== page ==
I told her I didn't need anything except a room to sleep in and food, and to just let me be for the next two weeks as I went through withdrawal. I was clean for the next nine months, then I got fired from my job at Krogers after they found out I had a record. It just so happened to be on the anniversary of my wife's death. On top of this I was being overwhelmed with legal issues that were catching up with me......and that's when I relapsed.


My sister kicked me out. Once again, I was homeless and back in full blown addiction.


Eight months later I called my sister again and begged her for another chance. She took me back in. I quit cold turkey. The only thing that got me through was prayer. I'd been sober for 90 days when one day I got a text from an old drug pusher. He wanted to know if I wanted to sell some pills for money. I was still living with my sister, but I was flat broke. I needed money.


I decided I would do it just this one time. So, I lied and told my sister I needed to borrow the car for a job interview. As I was on my way to meet the drug pusher I started feeling guilty. Here I was driving my sister's car with no license, breaking her trust and putting her in jeapardy. I didn't want to be this person anymore, but I had been this lying, conniving addict for so long I didn't know how to change.


I knew if I went back to using I wouldn't make it out this time. As I continued driving I cried out to God in a desperate prayer.


"God please provide for me! Otherwise I'm gonna go back using."


Ten seconds after praying this prayer a $20 bill fell out of the sky and landed smack dab in front of me on my windshield. I stopped my car and got out and grabbed the money. All those years I'd been angry towards God He hadn't left me. He was there all the time. I was just too jaded to see it.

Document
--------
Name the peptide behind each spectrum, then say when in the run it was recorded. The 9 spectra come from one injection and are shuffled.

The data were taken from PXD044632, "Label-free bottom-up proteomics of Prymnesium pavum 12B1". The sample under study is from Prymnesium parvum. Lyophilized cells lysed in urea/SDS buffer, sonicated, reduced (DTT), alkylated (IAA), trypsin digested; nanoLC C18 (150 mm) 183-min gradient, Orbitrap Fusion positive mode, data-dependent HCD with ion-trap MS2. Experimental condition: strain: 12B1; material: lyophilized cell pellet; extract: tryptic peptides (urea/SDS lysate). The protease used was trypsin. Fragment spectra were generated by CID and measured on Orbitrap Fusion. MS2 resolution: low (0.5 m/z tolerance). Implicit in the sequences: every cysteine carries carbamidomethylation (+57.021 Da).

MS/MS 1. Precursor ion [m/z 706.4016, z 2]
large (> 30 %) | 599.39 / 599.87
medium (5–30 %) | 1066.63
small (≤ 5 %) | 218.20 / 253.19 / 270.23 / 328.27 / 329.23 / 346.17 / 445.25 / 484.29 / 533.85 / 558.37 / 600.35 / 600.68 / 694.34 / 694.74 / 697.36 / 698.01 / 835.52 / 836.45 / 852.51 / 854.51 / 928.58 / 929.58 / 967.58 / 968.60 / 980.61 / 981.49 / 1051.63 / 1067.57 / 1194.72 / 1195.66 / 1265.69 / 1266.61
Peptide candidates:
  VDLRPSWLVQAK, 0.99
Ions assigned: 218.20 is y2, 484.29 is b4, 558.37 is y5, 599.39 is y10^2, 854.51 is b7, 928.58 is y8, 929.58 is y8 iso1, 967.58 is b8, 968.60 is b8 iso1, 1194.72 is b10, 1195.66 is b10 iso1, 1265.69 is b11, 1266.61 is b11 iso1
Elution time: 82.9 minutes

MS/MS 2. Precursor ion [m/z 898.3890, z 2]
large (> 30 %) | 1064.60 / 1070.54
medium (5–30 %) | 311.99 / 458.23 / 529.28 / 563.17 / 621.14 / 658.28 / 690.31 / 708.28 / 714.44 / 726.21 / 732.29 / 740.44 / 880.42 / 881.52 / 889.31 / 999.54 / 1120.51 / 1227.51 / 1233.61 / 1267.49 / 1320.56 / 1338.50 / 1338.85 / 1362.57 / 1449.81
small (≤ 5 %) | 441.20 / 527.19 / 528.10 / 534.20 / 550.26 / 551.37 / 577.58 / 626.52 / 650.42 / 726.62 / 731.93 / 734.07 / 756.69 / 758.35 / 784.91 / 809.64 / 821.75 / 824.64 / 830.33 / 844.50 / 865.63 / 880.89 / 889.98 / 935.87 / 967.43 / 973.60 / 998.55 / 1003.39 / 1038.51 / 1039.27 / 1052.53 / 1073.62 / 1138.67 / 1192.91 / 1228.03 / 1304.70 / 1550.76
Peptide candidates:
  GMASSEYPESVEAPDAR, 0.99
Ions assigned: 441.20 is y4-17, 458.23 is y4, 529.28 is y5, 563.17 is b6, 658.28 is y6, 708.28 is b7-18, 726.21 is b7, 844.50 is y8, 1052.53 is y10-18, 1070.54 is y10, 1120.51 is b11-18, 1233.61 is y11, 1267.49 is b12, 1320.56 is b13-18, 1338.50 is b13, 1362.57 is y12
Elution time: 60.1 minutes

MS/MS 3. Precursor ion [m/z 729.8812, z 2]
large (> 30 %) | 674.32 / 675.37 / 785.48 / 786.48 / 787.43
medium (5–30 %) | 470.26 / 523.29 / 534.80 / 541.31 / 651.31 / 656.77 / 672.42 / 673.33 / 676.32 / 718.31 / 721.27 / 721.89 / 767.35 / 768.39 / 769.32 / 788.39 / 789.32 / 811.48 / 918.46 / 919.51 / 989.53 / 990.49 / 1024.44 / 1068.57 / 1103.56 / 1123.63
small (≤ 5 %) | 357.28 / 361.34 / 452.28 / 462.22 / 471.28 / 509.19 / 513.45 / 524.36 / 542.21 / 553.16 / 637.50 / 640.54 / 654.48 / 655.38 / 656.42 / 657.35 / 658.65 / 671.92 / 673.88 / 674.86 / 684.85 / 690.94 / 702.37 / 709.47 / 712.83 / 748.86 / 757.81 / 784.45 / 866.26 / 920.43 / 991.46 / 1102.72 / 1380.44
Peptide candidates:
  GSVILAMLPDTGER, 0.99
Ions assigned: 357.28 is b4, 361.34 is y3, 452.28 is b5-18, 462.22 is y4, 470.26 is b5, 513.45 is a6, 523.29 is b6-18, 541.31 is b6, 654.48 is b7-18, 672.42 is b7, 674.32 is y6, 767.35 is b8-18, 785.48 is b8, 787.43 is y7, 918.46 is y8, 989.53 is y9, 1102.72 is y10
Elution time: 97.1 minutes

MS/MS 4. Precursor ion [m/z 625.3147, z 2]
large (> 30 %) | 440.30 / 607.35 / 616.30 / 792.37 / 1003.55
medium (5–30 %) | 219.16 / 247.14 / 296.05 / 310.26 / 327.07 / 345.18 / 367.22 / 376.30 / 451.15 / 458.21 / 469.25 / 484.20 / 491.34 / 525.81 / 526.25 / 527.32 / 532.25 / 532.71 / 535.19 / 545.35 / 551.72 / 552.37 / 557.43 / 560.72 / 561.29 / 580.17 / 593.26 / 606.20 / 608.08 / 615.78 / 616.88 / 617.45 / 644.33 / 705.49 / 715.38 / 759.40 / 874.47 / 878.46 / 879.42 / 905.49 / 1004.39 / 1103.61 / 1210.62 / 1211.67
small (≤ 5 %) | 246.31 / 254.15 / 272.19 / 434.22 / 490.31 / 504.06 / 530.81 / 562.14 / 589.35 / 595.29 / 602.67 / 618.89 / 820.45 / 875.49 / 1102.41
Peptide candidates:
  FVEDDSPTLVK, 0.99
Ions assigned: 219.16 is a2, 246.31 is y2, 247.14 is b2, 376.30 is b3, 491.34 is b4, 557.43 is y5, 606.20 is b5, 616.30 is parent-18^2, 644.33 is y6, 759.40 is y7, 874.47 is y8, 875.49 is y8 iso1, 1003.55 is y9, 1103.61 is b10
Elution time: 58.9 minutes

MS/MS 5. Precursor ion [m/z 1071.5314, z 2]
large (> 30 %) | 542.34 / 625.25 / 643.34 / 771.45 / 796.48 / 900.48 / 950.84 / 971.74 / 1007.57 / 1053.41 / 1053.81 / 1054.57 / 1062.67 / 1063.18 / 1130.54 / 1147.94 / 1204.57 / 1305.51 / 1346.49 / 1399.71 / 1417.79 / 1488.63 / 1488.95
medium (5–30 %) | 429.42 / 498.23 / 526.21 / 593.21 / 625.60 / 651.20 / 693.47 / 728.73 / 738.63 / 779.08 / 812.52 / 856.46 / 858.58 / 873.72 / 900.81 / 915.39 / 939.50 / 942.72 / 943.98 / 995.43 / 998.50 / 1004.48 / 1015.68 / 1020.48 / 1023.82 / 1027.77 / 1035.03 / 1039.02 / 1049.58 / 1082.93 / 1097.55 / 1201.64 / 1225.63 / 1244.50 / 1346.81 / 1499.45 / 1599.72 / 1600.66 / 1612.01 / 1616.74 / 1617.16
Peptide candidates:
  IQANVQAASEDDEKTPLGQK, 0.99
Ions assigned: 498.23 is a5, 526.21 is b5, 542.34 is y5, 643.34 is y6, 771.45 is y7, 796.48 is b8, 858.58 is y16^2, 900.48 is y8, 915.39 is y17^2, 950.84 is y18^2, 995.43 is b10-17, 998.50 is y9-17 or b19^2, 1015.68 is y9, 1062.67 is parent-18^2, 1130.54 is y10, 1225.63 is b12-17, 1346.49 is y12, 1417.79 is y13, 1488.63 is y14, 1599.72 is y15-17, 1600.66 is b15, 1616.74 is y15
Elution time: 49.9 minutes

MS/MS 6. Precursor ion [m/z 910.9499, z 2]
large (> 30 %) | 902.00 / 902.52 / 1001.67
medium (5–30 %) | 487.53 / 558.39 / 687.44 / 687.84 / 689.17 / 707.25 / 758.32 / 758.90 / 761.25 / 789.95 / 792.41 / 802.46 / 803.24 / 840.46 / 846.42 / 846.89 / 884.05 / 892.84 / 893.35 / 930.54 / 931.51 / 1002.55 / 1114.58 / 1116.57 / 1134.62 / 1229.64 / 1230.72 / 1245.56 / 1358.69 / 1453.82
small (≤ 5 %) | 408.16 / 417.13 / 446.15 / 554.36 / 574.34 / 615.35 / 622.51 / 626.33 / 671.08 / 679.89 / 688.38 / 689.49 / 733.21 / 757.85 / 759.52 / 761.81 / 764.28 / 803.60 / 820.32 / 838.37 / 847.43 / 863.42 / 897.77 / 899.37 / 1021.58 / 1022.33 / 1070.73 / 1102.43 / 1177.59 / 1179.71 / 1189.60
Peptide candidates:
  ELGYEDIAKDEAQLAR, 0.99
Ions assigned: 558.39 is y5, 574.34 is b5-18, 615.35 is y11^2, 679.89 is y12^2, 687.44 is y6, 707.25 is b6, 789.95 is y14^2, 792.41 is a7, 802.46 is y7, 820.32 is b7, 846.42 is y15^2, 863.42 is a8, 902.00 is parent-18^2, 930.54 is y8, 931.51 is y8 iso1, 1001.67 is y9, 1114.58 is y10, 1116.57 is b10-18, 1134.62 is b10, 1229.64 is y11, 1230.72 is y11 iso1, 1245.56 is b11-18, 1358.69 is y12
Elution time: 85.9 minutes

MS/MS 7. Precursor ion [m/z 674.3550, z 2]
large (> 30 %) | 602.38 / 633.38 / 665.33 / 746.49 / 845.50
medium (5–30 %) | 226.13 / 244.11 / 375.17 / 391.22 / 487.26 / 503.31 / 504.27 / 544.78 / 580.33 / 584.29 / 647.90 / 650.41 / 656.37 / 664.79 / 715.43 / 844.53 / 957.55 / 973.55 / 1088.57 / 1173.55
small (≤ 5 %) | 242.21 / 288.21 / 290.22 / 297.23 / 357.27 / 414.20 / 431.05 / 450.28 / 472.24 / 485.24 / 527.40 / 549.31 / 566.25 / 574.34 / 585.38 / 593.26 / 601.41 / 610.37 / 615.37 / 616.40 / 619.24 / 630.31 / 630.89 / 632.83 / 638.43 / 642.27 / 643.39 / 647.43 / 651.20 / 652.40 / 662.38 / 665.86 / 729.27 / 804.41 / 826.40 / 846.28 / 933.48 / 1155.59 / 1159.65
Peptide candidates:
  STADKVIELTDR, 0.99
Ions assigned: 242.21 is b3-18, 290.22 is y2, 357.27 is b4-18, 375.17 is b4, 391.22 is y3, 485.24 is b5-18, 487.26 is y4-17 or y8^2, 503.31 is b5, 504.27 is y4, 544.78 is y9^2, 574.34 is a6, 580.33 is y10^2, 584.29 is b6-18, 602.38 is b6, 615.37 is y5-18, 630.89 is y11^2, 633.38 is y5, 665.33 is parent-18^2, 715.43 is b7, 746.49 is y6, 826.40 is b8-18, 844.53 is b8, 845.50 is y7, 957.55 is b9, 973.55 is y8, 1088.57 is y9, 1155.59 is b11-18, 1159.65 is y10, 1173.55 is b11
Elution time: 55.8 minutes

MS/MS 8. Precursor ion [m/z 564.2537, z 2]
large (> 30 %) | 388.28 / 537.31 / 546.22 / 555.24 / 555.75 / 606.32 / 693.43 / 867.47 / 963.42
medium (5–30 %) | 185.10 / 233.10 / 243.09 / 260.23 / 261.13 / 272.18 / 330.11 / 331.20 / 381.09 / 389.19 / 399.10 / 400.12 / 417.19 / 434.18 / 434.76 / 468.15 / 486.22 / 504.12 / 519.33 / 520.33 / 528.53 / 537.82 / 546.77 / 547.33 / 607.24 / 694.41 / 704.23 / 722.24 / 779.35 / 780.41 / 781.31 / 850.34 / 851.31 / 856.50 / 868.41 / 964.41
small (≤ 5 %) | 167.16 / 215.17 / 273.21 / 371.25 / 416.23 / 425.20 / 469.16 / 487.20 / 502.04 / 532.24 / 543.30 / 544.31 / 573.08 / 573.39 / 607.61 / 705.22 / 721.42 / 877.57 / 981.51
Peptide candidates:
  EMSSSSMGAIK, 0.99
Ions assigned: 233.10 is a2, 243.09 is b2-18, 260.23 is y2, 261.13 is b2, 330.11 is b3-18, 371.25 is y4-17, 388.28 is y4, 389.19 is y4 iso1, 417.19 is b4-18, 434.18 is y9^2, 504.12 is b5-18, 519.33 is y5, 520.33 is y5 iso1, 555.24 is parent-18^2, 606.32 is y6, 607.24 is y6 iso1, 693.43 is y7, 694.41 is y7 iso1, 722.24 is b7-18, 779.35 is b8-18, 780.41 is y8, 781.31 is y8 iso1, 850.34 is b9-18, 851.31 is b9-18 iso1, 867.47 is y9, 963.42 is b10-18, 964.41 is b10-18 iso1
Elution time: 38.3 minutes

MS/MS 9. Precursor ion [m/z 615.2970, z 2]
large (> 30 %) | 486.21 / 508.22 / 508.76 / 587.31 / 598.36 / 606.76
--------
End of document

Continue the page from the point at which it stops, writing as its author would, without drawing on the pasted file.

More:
God told me, "You won't have everything you want, but if you'll trust Me, I'll provide everything you need." Up until that point I didn't trust God to take care of me.


But this moment was a turning point in my life. It was the day of my sobriety and I've been clean for over nine years. God saved my life that day, but if I look back He saved my life many times. The times I had overdosed, the time the gun jammed....He was always with me, only difference was now I could see it.


I wanted to change...and the best part was I was actually doing it. I stopped all the lying and just started telling people the truth even if it was ugly. After that, opportunities started coming for work. I joined AA and went back to school. I got my degree in mental health substance abuse and I've been counseling people in addiction since 2012.


At times the job is heartbreaking watching what addiction does to people's lives and the ones who love them. I've been to over 150 funerals since working this job. In one day I lost three clients to a bad batch of fentanyl that came through town. I've sat and listened to some of the most horrifying stories of childhood abuse.


But, the best part of my job is watching people's lives come back together. The one thing I let people know is it's never too late to change. When I was on them streets I thought it was over for me. I had lost everything and everybody I ever cared about, but God gave me purpose and meaning, and now I get to do something I love everyday - helping people know they matter, and that they too can change.


Sometimes people just need someone to believe in them. We need people. We can't do this alone. That's how God works....through people. Now I'm just trying to be one of those people.



Story written by Julie Busby who resides in Dayton, Ohio.